- DRINKS, DRINKS, DRINKS
This is why I’d like to present to you some typical Canadian drinks.
Canadian drinks are as diverse as the country.
Whether it’s an all Canadian cocktail, some ice wine, a locally brewed beer or a whiskey, there are lots of drinks you can enjoy.
First and foremost, the maple liqueur.
Maple is ever-present in Canada: maple trees, maple leaf on our flag, maple syrup over everything and it is obviously a drink too.
The maple liqueur refers to various maple syrup-based alcohol products, made by mixing Canadian rye whiskey and Canadian maple syrup. Maple liqueur is considered an important cultural drink at some Canadian festivals and it is used in many cocktail recipes in this country.
I personally like it very much especially served over ice, poured into a coffee or mixed into whipped cream and served with warm apple pie. It is the perfect balance between the strength of Canadian Whiskey and the rich, golden flavour of maple syrup.
The Caesar cocktail is a Canadian favourite and it was invented in 1969 in Calgary.
It is often mistaken for the American Bloody Mary but this delicious concoction is rarely available outside of Canada and it could be considered Canada's national drink.
This cocktail is similar to a Bloody Mary, except that clam juice is mixed in with the tomato juice. Yes, clam juice!
It is best to drink a fresh Caesar from a restaurant or a bar, but the drink is also available from supermarkets and liquor stores across the country.
The Moose Milk is a cocktail that tastes like a boozy milkshake. It's usually made with blended rum, coffee liqueur and ice cream. Some people may add Irish liqueur, butterscotch schnapps or strawberries but it is always delicious if you like sweet thick creamy cocktails.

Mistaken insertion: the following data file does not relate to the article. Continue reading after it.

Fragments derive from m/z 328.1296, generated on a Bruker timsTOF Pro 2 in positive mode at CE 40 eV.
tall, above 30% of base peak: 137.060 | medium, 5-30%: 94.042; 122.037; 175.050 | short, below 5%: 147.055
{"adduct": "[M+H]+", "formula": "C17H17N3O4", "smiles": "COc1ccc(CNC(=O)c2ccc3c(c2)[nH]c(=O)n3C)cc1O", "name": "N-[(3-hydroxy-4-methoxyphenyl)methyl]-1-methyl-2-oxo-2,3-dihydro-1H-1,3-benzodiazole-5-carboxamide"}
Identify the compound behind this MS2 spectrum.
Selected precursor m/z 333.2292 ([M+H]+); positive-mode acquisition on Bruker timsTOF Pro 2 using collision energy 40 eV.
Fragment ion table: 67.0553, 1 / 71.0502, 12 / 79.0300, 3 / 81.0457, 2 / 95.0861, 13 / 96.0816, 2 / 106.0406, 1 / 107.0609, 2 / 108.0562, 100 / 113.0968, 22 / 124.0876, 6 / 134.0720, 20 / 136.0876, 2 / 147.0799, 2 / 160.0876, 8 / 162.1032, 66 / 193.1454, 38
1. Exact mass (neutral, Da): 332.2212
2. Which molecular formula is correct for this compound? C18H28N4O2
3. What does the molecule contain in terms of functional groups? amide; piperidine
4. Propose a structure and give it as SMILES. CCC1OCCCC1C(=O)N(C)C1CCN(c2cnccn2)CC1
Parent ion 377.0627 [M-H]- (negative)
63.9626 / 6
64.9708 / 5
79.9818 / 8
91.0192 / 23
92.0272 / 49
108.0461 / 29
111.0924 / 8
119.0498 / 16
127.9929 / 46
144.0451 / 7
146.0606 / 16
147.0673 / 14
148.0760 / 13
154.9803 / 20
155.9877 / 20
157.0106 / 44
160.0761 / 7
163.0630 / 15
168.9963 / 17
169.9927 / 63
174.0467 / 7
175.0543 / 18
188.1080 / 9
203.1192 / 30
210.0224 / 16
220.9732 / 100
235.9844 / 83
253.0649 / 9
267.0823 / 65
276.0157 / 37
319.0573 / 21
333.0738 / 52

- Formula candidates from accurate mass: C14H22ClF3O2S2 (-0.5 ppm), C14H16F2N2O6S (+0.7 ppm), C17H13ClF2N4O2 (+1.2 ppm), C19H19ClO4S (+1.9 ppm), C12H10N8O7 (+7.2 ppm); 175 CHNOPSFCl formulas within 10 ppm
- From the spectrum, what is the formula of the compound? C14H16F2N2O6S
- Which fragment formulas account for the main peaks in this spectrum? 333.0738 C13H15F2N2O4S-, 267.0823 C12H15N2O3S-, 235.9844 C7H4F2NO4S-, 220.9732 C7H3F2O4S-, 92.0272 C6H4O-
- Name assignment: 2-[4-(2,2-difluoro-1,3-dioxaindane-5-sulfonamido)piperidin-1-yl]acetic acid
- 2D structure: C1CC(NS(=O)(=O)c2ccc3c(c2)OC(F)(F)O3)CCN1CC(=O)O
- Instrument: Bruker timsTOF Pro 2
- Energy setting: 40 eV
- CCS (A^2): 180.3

The Yukon Jack is a Canadian honey-flavoured whiskey with the classic and unmistakable taste of whiskey but with the addition of honey liqueur. It is often added to cocktails and it is usually said that it is the addition for men whereas the maple liqueur is usually the women’s choice.
Spruce Beer. The credit for this beer is due to Jacques Cartier, a French explorer, who during a trip to Quebec in the 16th century, discovered most of his men sick due to a low intake of vitamin C. He asked the tribe for help local of the Hurons who advised him to use local tree buds rich in vitamin C, tea and mush.
Spruce beers began to be appreciated by everyone and it is now a popular non-alcoholic drink.
Obviously, the ‘American’ culture of the ‘hot drink on the go’ also applies very well here in Canada.
The difference is that while Americans only drink coffee, Canadians like their tea very much and some have it daily like a ritual, in perfect English style.
When it comes to milk, of particular interest is the existence of milk in bags.
The milk in a bag, the subject of many humorous cartoons by the Americans, is nothing more than a huge bag of milk to be placed in a jug.
This has significant advantages: first of all it pollutes less because the only thing used is the bag that can be washed and used to pack sandwiches, for example.
And if you fear that you will not be able to drink great wine in Canada, you will have to change your mind quickly.
British Columbia's Okanagan Valley and Ontario's Niagara Peninsula are two of the best areas for great tasting. The craft beers are also delicious and the micro-breweries are becoming more and more popular, especially in the green British Columbia.